The ultimate goal of Emirates Company for Industrial Cities is to operate and manage the industrial park area. What has been your strategy for achieving this goal?
The area of the park is 8 million square meters. Our strategy is to develop a complete range of highly standard infrastructure, and to have it readily available with electricity, roads, water, and IT services. We are offering good prices and promotions while trying to minimize advertisements and publicity costs. We explain to investors about the park's physical proximity to Dubai, the cost, and the location—being humble and helpful so far has given us success.
What do you think the local government will do to attract investors?
The ruler of Sharjah, HH Sheikh Sultan, is a good man. To him, cultural and humanitarian ideas come ahead of business goals. I believe that the local governments in Sharjah need more training, education, and culture to provide professional business practices. They mostly act like government bureaucrats, but they need to adopt more private sector, businesslike practices through the development of local governments that work professionally to serve their communities.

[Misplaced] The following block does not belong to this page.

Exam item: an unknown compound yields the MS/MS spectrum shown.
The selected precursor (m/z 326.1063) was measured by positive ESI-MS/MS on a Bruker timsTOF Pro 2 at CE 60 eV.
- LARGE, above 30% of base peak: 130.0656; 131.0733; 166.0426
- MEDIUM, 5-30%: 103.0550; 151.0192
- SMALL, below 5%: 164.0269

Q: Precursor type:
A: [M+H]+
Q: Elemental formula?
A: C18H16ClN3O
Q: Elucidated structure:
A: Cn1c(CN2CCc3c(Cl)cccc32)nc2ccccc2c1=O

How is your partnership with the Sharjah Investment and Development Authority (SHUROOQ)?
SHUROOQ is a new player. It has been around for the past three to four years, and this is a sign that Sharjah has moved from the government sector into the private sector. We have around three major government bodies that affect foreign investments in Sharjah. SHUROOQ is one of them. The planning department, the municipality, and the economic development department are the others. The good thing about Sharjah is that all the government departments are located near each other.
What are the differences between Emirates Industrial City and other zones in Sharjah and the UAE?
These free zones are run by the WTO. The whole world market is opening up. From the licensing point of view, you can have 100% ownership if you set up in a free zone. When it comes to exports to the local market and to the GCC, foreign firms are treated differently, but here they are treated as locals, meaning they can explore the local market and the GCC and enjoy the benefits and advantages of a local kind of company. It is called a free zone, but there are many hidden charges, such as annual or processing fees. There is more flexibility here in this zone compared to the other free zones in terms of the fee structure.
Which type of companies do you expect to set up here?
We are attracting SMEs, and, of course, we have all kinds of industries and services. We have manufacturing, warehousing, logistics, and garages. Due to its geographical proximity to Dubai, people used to move any activities that require space to Sharjah. Sharjah was treated or was used as a backyard for the world economy, in a sense. We had around 18 industrial areas. Poor zoning meant that these industrial areas were sited next to residential zones. Sharjah is now trying to solve all those problems, and this is one of the strategic reasons why Emirates Industrial City was established. We are attracting different industries. Some people are moving here as they have had to relocate due to plans for World Expo 2020.